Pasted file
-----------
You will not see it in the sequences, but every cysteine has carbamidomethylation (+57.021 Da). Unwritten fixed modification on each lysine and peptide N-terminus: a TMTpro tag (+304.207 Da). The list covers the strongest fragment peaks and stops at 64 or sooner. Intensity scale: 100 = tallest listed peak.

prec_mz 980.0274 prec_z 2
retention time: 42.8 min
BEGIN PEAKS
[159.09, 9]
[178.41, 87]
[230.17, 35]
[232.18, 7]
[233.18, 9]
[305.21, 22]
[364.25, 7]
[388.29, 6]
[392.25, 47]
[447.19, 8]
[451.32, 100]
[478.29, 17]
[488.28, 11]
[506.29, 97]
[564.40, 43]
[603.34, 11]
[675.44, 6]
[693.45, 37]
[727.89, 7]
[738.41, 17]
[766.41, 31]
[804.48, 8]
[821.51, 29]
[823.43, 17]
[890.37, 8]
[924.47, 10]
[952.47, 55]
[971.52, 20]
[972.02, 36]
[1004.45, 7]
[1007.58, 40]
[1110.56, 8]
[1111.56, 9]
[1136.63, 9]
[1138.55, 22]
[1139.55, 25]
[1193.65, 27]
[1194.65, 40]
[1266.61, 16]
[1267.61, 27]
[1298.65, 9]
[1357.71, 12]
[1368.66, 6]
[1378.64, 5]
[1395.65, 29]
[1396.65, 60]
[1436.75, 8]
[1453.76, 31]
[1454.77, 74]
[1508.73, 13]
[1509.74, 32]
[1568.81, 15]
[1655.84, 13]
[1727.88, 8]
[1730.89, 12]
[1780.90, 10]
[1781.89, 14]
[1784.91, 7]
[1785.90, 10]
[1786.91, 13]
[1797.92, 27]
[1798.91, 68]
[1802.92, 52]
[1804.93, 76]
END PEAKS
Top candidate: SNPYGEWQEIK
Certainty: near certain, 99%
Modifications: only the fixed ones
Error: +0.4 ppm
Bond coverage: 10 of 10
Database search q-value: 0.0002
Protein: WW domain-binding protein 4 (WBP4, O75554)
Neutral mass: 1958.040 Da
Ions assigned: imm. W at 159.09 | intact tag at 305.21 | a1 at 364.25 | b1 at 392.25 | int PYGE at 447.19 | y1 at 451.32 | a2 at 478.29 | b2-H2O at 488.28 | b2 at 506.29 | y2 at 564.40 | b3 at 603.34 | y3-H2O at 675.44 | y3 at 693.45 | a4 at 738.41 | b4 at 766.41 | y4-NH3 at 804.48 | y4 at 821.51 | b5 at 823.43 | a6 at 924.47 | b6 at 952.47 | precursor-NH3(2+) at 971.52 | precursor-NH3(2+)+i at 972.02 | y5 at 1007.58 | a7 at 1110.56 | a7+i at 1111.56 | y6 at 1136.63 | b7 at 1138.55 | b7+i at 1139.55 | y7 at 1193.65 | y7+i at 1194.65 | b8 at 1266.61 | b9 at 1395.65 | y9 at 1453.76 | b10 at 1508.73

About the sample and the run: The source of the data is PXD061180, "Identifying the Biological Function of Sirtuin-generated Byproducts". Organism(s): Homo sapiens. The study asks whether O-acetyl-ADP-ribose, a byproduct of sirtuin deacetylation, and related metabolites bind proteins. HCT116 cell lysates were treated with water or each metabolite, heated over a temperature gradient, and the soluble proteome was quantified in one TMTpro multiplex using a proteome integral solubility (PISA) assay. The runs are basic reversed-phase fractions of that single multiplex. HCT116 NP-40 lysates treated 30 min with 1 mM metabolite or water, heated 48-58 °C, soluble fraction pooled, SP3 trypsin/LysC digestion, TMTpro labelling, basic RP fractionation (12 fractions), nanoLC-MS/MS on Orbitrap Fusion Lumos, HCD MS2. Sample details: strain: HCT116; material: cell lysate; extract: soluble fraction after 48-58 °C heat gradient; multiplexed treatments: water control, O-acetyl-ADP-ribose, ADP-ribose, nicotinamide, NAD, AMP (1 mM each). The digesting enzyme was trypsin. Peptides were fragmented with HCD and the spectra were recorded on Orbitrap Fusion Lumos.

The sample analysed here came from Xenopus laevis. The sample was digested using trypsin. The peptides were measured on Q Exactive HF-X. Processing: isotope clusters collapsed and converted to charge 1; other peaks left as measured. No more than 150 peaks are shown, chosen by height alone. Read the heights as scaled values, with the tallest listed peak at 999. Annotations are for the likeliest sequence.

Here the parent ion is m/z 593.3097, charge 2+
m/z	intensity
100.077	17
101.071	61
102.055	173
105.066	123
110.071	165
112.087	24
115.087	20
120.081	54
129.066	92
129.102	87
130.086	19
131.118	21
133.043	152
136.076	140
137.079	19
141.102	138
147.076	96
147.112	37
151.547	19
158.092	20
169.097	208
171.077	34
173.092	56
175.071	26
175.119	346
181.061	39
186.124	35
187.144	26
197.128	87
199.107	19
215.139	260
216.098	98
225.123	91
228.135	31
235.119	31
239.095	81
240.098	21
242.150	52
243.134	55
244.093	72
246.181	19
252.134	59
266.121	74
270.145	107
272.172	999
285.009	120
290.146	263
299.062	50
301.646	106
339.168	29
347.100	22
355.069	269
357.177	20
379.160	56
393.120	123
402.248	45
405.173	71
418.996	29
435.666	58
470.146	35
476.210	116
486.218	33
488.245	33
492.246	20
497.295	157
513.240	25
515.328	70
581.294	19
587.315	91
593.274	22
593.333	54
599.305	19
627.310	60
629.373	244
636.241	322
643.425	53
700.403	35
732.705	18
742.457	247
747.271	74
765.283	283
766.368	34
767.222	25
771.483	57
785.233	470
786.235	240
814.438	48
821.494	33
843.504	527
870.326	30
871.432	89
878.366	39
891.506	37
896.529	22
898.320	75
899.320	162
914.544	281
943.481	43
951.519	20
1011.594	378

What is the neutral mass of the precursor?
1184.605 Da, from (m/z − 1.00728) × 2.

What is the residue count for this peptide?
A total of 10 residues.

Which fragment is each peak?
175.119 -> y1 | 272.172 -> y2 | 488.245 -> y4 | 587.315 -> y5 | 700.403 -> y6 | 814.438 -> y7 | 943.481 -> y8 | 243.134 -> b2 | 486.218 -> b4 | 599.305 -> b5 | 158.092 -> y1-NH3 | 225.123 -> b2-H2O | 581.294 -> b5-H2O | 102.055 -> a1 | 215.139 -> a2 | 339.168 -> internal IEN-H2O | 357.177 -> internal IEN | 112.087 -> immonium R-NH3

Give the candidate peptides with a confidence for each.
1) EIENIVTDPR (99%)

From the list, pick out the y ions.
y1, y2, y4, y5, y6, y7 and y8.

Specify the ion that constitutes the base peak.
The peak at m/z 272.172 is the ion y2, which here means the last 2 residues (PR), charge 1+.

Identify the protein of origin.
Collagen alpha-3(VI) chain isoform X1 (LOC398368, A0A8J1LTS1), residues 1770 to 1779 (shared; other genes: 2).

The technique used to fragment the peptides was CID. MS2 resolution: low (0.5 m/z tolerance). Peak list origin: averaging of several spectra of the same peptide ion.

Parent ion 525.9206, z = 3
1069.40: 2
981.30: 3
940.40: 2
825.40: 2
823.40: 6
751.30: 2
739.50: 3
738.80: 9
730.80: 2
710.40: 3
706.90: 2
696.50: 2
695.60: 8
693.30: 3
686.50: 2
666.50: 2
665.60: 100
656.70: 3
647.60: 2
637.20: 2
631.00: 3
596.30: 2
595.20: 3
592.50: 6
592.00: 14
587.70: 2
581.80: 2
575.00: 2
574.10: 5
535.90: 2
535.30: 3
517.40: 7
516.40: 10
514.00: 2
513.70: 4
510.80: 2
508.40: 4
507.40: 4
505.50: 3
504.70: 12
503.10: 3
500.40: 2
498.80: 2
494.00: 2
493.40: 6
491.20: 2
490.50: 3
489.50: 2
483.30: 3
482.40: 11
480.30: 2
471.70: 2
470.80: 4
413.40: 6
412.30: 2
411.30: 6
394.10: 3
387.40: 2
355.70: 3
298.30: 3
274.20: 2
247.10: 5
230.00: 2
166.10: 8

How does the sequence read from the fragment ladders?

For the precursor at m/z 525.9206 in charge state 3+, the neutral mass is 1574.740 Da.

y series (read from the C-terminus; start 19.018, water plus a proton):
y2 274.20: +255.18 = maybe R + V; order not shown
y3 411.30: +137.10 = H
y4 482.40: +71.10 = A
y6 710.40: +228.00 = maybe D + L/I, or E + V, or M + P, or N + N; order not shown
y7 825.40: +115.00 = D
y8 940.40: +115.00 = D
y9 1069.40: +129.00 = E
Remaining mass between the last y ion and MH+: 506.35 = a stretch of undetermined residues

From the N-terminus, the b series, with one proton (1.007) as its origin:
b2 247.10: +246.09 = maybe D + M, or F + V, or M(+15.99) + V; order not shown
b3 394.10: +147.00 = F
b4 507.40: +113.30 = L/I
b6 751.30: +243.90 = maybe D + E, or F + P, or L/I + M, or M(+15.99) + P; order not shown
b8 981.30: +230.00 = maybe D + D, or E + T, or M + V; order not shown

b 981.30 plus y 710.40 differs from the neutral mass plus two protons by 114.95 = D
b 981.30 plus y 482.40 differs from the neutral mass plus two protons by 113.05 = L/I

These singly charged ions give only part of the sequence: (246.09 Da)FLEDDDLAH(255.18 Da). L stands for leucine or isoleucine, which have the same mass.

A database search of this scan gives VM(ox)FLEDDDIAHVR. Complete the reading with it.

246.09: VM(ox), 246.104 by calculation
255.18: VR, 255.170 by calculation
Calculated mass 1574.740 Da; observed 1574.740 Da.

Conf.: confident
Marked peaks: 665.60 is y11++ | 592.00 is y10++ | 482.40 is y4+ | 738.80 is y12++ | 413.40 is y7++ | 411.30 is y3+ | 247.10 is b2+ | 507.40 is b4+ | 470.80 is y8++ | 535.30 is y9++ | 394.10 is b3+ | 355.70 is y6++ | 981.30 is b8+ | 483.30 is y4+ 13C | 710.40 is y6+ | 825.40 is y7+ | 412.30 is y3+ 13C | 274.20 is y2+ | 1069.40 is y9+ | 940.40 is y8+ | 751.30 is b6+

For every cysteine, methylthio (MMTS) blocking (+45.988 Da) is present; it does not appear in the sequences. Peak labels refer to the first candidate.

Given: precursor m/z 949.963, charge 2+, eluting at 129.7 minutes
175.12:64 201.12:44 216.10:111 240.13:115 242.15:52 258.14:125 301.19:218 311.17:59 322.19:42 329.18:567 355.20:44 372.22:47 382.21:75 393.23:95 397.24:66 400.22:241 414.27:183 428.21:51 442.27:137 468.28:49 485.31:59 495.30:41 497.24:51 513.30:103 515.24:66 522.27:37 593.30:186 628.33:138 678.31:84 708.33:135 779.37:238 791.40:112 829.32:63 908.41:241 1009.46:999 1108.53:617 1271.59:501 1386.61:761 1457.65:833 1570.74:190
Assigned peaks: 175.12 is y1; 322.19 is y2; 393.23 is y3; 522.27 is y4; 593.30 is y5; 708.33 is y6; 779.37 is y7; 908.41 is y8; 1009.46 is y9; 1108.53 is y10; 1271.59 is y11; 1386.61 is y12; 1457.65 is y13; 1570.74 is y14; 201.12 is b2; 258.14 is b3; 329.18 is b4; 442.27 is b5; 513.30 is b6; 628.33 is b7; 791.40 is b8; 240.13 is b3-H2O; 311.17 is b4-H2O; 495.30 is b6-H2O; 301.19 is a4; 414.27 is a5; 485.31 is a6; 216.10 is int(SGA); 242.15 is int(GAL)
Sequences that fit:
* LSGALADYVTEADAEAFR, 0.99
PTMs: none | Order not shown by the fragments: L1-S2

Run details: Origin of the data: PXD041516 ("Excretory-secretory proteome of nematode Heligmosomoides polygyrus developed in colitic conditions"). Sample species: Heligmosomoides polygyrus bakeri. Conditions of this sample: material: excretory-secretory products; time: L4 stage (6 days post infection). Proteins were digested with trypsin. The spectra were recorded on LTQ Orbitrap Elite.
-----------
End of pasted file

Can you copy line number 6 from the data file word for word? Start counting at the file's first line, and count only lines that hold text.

[178.41, 87]